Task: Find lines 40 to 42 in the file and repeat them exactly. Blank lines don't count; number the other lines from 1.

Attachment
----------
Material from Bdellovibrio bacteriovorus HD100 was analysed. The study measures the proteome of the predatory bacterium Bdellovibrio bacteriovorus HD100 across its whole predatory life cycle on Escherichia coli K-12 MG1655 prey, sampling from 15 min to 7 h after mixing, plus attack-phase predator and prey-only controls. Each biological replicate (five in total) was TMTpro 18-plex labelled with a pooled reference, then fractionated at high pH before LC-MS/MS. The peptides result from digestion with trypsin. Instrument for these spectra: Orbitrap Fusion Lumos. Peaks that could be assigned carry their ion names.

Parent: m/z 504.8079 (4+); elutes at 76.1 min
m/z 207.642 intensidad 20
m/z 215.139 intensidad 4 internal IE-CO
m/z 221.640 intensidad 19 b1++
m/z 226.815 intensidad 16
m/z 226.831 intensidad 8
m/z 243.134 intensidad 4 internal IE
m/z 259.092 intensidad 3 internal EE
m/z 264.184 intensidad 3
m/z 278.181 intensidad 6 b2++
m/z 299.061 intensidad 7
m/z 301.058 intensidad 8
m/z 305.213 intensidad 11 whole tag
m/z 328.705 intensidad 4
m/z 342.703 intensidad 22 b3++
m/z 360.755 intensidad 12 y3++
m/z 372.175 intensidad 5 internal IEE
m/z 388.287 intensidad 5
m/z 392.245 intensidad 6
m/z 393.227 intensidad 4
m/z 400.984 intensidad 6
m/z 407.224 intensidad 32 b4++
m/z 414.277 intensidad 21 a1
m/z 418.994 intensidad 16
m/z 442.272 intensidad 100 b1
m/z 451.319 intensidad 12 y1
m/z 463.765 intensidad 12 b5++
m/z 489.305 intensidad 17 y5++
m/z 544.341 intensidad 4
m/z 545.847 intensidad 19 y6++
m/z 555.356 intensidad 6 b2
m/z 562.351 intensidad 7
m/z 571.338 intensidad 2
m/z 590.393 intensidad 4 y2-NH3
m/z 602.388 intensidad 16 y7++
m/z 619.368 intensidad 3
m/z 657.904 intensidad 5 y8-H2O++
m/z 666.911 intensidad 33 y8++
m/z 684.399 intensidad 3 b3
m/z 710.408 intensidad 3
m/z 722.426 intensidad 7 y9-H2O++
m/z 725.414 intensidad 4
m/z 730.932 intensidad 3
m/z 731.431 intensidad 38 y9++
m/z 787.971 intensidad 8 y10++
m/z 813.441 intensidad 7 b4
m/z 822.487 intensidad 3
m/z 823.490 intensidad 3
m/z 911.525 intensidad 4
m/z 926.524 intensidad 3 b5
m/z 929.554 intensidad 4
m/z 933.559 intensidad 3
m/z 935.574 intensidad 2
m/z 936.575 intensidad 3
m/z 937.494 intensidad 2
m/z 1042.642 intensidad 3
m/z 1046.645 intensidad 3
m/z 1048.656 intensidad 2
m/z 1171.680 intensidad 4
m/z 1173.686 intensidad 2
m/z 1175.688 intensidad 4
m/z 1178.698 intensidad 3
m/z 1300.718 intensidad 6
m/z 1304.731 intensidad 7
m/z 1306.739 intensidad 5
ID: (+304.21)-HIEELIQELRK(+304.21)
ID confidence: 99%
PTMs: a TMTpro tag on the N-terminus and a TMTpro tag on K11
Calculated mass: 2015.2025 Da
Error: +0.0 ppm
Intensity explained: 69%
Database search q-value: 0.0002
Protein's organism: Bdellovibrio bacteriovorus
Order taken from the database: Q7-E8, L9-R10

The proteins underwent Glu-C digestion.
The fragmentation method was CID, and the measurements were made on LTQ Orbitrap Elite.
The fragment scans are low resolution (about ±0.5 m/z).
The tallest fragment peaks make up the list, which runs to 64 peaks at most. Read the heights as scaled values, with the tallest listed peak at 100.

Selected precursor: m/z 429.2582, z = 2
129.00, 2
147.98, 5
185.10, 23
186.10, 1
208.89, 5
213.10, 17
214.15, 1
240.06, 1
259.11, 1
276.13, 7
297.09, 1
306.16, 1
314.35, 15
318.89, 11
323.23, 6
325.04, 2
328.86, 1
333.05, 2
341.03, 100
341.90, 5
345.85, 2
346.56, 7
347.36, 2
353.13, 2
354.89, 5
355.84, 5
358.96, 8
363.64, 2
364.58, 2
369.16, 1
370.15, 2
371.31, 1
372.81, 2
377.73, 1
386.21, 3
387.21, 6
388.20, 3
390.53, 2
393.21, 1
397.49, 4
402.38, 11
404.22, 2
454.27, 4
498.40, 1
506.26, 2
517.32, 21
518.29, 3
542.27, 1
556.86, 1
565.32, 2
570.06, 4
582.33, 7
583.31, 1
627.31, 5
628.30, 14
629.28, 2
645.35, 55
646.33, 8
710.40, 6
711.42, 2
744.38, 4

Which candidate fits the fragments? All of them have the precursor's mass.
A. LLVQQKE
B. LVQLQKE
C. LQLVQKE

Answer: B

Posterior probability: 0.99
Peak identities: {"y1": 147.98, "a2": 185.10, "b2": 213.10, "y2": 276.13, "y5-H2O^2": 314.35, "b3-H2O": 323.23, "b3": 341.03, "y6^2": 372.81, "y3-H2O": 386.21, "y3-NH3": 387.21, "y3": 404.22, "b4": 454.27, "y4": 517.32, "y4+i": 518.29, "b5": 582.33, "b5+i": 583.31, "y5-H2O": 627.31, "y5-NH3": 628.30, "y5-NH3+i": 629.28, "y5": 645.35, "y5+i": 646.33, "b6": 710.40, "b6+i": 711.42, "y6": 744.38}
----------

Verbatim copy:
m/z 684.399 intensidad 3 b3
m/z 710.408 intensidad 3
m/z 722.426 intensidad 7 y9-H2O++